3. Jimmy Connors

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There wasn't much love lost between Jimmy Connors and John Newcombe throughout their careers, but there was at least one time when the tennis foes played nice. During the third set of the 1975 Australian Open final, Connors was the beneficiary of three consecutive controversial calls. Leading 40-15, Connors intentionally double-faulted, drawing a round of applause from the pro-Newcombe crowd. After Connors faulted on his first serve of the next point and lobbed the ball in the air for his second serve, a fan shouted "double fault." Connors caught the ball, but would then double fault. He lost the game, the set, and ultimately the match. "I don't regret throwing it, but don't put me in the same position again," Connors said afterward of his somewhat questionable display of sportsmanship.

There are at least two accounts of how Newcombe responded to the gesture. According to one report, Newcombe applauded his rival's act, saying, "Today, Jimmy Connors proved to me that a champion has to know how to win—and how to lose." According to another account, Connors's gift fueled Newcombe's fire. "That's something a goose would do," he said, "and the only thing you do with a goose is put him in the oven and cook him."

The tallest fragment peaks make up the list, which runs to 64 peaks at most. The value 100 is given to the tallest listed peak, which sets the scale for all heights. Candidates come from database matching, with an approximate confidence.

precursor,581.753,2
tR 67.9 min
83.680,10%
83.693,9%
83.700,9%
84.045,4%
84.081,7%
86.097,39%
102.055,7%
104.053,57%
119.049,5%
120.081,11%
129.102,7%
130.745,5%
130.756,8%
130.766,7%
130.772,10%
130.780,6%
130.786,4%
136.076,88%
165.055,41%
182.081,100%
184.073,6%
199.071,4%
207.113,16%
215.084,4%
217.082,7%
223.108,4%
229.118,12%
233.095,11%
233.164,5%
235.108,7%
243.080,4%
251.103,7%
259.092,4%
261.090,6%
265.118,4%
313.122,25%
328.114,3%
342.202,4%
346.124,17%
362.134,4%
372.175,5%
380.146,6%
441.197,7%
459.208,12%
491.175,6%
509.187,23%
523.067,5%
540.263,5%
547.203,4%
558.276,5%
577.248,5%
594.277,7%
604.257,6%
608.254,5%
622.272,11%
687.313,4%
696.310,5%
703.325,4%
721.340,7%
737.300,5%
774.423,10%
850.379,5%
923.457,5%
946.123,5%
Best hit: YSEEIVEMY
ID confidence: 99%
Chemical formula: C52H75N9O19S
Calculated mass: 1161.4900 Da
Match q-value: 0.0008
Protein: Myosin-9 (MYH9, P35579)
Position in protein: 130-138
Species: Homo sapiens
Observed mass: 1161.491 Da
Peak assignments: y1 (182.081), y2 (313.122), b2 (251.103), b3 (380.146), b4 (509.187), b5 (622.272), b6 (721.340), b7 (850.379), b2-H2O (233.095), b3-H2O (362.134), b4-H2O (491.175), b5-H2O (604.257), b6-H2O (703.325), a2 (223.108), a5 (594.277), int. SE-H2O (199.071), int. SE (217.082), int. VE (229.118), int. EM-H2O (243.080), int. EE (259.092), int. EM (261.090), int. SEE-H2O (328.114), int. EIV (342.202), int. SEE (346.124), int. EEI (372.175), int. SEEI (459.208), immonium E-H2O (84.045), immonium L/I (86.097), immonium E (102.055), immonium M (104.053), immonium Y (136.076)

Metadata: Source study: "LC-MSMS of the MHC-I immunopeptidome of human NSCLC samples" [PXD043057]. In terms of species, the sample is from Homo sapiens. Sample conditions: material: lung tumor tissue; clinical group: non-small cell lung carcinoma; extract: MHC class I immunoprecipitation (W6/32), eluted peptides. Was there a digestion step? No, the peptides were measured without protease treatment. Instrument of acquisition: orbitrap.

4. Jack Nicklaus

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The 1969 Ryder Cup at the Royal Birkdale Club in Southport, England, was tied as the final pair, the United States' Jack Nicklaus and England's Tony Jacklin, teed off on the 18th. Nicklaus, who was playing in his first Ryder Cup, sank his four-foot par putt, and before Jacklin could address his two-foot par putt to tie, reached down and picked up his opponent's ball marker. It was a sporting gesture by Nicklaus, who didn't want to put Jacklin through the pressure of making the "gimme" before thousands of British fans.

By conceding the putt, Nicklaus ensured that the competition would end in a tie for the first time in its 42-year history. "I don't think you would have missed that putt, but in these circumstances I would never give you the opportunity," Nicklaus told Jacklin. While the United States, which had won the previous 10 events, retained the Ryder Cup with the tie, team captain Sam Snead reportedly wasn't happy with Nicklaus's decision.

5. Nate Haasis